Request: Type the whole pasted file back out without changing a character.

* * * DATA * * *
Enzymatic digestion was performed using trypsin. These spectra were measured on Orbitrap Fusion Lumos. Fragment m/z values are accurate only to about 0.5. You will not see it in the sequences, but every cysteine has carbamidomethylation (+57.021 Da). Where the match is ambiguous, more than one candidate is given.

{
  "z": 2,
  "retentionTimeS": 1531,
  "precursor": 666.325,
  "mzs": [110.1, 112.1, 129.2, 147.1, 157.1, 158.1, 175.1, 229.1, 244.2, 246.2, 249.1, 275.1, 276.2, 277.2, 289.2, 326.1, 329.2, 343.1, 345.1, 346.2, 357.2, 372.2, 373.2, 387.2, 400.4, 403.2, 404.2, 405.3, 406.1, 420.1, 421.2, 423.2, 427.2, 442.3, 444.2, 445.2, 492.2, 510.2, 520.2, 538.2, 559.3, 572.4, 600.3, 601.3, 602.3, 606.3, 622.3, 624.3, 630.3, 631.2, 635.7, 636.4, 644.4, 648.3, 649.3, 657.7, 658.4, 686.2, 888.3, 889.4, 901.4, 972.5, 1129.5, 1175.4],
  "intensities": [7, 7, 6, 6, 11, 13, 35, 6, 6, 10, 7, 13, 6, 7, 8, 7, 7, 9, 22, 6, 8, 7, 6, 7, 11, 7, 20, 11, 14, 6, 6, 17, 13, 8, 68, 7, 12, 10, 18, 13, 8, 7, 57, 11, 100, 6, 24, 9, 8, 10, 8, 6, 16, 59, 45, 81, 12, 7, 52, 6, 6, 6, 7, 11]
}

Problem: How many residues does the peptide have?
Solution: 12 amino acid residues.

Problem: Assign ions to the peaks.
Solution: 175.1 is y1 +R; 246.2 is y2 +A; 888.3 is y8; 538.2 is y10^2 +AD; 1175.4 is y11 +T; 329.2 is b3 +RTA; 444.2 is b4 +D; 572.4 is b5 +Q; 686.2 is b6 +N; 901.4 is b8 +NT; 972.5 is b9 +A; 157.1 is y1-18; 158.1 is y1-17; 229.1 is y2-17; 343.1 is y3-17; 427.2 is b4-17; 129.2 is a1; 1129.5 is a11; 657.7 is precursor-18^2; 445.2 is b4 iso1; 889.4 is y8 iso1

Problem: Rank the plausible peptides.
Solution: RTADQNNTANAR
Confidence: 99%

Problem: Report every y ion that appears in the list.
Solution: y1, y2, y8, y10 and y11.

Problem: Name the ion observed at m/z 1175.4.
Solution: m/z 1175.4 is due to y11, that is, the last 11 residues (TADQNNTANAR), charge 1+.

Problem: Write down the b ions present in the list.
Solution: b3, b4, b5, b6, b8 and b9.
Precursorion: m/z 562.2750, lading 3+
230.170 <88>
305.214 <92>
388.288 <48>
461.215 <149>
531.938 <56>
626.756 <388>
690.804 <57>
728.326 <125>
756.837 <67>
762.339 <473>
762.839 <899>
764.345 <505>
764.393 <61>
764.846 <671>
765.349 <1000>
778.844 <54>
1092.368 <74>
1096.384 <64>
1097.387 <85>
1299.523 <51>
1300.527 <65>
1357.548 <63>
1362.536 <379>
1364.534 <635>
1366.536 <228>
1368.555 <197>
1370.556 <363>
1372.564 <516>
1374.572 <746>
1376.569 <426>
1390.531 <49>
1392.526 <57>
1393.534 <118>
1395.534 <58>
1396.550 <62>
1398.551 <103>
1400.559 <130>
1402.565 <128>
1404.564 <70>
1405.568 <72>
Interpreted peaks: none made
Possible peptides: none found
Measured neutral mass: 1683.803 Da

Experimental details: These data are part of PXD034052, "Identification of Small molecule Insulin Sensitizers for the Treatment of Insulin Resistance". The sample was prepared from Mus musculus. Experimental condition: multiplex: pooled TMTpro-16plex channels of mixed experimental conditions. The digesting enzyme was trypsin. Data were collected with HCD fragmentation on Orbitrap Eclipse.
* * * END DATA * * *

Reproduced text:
Enzymatic digestion was performed using trypsin. These spectra were measured on Orbitrap Fusion Lumos. Fragment m/z values are accurate only to about 0.5. You will not see it in the sequences, but every cysteine has carbamidomethylation (+57.021 Da). Where the match is ambiguous, more than one candidate is given.

{
  "z": 2,
  "retentionTimeS": 1531,
  "precursor": 666.325,
  "mzs": [110.1, 112.1, 129.2, 147.1, 157.1, 158.1, 175.1, 229.1, 244.2, 246.2, 249.1, 275.1, 276.2, 277.2, 289.2, 326.1, 329.2, 343.1, 345.1, 346.2, 357.2, 372.2, 373.2, 387.2, 400.4, 403.2, 404.2, 405.3, 406.1, 420.1, 421.2, 423.2, 427.2, 442.3, 444.2, 445.2, 492.2, 510.2, 520.2, 538.2, 559.3, 572.4, 600.3, 601.3, 602.3, 606.3, 622.3, 624.3, 630.3, 631.2, 635.7, 636.4, 644.4, 648.3, 649.3, 657.7, 658.4, 686.2, 888.3, 889.4, 901.4, 972.5, 1129.5, 1175.4],
  "intensities": [7, 7, 6, 6, 11, 13, 35, 6, 6, 10, 7, 13, 6, 7, 8, 7, 7, 9, 22, 6, 8, 7, 6, 7, 11, 7, 20, 11, 14, 6, 6, 17, 13, 8, 68, 7, 12, 10, 18, 13, 8, 7, 57, 11, 100, 6, 24, 9, 8, 10, 8, 6, 16, 59, 45, 81, 12, 7, 52, 6, 6, 6, 7, 11]
}

Problem: How many residues does the peptide have?
Solution: 12 amino acid residues.

Problem: Assign ions to the peaks.
Solution: 175.1 is y1 +R; 246.2 is y2 +A; 888.3 is y8; 538.2 is y10^2 +AD; 1175.4 is y11 +T; 329.2 is b3 +RTA; 444.2 is b4 +D; 572.4 is b5 +Q; 686.2 is b6 +N; 901.4 is b8 +NT; 972.5 is b9 +A; 157.1 is y1-18; 158.1 is y1-17; 229.1 is y2-17; 343.1 is y3-17; 427.2 is b4-17; 129.2 is a1; 1129.5 is a11; 657.7 is precursor-18^2; 445.2 is b4 iso1; 889.4 is y8 iso1

Problem: Rank the plausible peptides.
Solution: RTADQNNTANAR
Confidence: 99%

Problem: Report every y ion that appears in the list.
Solution: y1, y2, y8, y10 and y11.

Problem: Name the ion observed at m/z 1175.4.
Solution: m/z 1175.4 is due to y11, that is, the last 11 residues (TADQNNTANAR), charge 1+.

Problem: Write down the b ions present in the list.
Solution: b3, b4, b5, b6, b8 and b9.
Precursorion: m/z 562.2750, lading 3+
230.170 <88>
305.214 <92>
388.288 <48>
461.215 <149>
531.938 <56>
626.756 <388>
690.804 <57>
728.326 <125>
756.837 <67>
762.339 <473>
762.839 <899>
764.345 <505>
764.393 <61>
764.846 <671>
765.349 <1000>
778.844 <54>
1092.368 <74>
1096.384 <64>
1097.387 <85>
1299.523 <51>
1300.527 <65>
1357.548 <63>
1362.536 <379>
1364.534 <635>
1366.536 <228>
1368.555 <197>
1370.556 <363>
1372.564 <516>
1374.572 <746>
1376.569 <426>
1390.531 <49>
1392.526 <57>
1393.534 <118>
1395.534 <58>
1396.550 <62>
1398.551 <103>
1400.559 <130>
1402.565 <128>
1404.564 <70>
1405.568 <72>
Interpreted peaks: none made
Possible peptides: none found
Measured neutral mass: 1683.803 Da

Experimental details: These data are part of PXD034052, "Identification of Small molecule Insulin Sensitizers for the Treatment of Insulin Resistance". The sample was prepared from Mus musculus. Experimental condition: multiplex: pooled TMTpro-16plex channels of mixed experimental conditions. The digesting enzyme was trypsin. Data were collected with HCD fragmentation on Orbitrap Eclipse.